• 75°

Watts, Allen combine talents to win state

Meredith Allen and Courtney Watts both played tennis on the high school level but they had never played with or against each other until they arrived on the Copiah-Lincoln Community College Wesson campus. A winning team was created when Co-Lin coach Holli Pepper put them together in women’s doubles.

Allen and Watts combined talents and marched to a MACJC State Tournament No. 3 doubles championship at the close of the season. The next week they were runners-up in the NJCAA Region Tournament.

Allen, a 5-foot-4 freshman from Brookhaven Academy only played one year of high school tennis. She mainly played softball for the Lady Cougars and her father, Coach Ricky Allen.

Allen-Watts won No. 3 doubles in the state tourney. After a bye in first round, they played two matches. They defeated Itawamba 6-4, 7-5 in the championship finals.

In the regional finals the following week, they lost a tough decision to Meridian in split sets, 3-6, 7-5, 7-4.

“Coach Pepper put us together in the middle of the season,” said Allen. “We just hit it off.”

Recalling her first assignment with the Lady Wolves, Allen said, “I had never played singles before I came to Co-Lin. I love doubles.”

At Co-Lin, Allen played No. 6 singles and Watts plays No. 4 singles. Watts was runner-up in the state tournament singles and third in the regionals.

How about that winning combination?

Allen said, “Courtney is very encouraging. Any time the ball went out (of bounds) and I got down on myself, she immediately lifted me back up.”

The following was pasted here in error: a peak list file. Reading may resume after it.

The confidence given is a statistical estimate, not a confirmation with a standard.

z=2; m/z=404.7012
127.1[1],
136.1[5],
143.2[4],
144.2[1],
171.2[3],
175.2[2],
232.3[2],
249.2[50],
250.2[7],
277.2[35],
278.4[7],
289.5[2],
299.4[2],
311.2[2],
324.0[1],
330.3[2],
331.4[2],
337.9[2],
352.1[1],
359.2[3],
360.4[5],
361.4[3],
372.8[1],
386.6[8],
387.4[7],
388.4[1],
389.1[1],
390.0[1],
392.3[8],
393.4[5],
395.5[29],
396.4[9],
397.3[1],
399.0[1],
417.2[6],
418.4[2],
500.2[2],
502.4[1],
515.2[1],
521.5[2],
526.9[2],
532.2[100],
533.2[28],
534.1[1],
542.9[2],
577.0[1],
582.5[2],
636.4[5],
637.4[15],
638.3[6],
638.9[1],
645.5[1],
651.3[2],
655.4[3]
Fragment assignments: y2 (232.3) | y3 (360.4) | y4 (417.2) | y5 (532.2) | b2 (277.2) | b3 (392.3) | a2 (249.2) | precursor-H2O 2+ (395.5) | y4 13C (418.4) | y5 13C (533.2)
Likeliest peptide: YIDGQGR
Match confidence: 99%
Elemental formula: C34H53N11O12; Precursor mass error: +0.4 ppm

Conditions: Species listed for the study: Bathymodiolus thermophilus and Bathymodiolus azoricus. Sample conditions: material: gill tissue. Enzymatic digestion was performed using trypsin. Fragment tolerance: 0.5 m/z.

Apparently, their days as teammates have come to a close. There won’t be a title defense in 2014.

Allen is headed for Mississippi State and Watts is going to Southern Miss or Pearl River Community College in pursuit of a degree in physical therapy. Allen plans to major in elementary education, with a goal of teaching either math or science.

Watts has been playing singles since 8th grade. Her parents, Jason and Heather Watts, were both standout athletes at Loyd Star. Her mother was an all-state center for Loyd Star’s Lady Hornets, leading them to a state championship in 1991. Her father played football and baseball.

Courtney’s mother and grandmother (Debbie Ratcliff) are both physical therapists. That expertise has been an asset because of her numerous ankle and knee injuries. Her athletic career has been a frustrating story of pain and suffering.

However, her high level of courage and determination kept her in athletics and worked as an inspiration to other athletes who have been injured on the field of battle.

“I’ve had five knee surgeries,” Watts pointed out. “I got back to playing in January. It was very emotional for me to come back and win state.”

Watts, a talented athlete, began coping with injuries at an early age. She said, “I’ve been in physical therapy since the sixth grade. I sprained both my ankles in the sixth grade.”

She had her first ACL knee surgery in the 10th grade. “I’ve had two ACL surgeries, four or five meniscus tears and then my quad muscle was torn. The last surgery was reconstruction knee surgery. The doctor tightened my ligaments.”

At 5-foot-7, she displayed plenty of potential in basketball at Loyd Star. However, her knees wouldn’t cooperate.

“I love tennis,” said Watts. “Basketball was where I got hurt the most. I got hurt in the finals of the state tennis tournament.”

Watts vividly remembers the scene in Jackson. She was vying for the Class 2A State Tournament singles crown. “We were probably five minutes into the game. That’s when I tore my quad and meniscus.”

More therapy. She can sympathize with the difficult challenge that college and professional athletes encounter on the comeback trail.

“My heart just goes out to those players who have knee surgery,” said Watts. “The rehab takes a while. It can make a grown man cry.”

She said her time playing tennis with Allen at Co-Lin has been enjoyable. “I love playing with Meredith. She is really great at volleys. I’ll set it up and she can smash it down their throat.”

Although a state title finally has been achieved, Watts said she hopes to continue playing tennis. “I might play tennis at Southern.”

In the meantime, both girls have good reason to celebrate their success.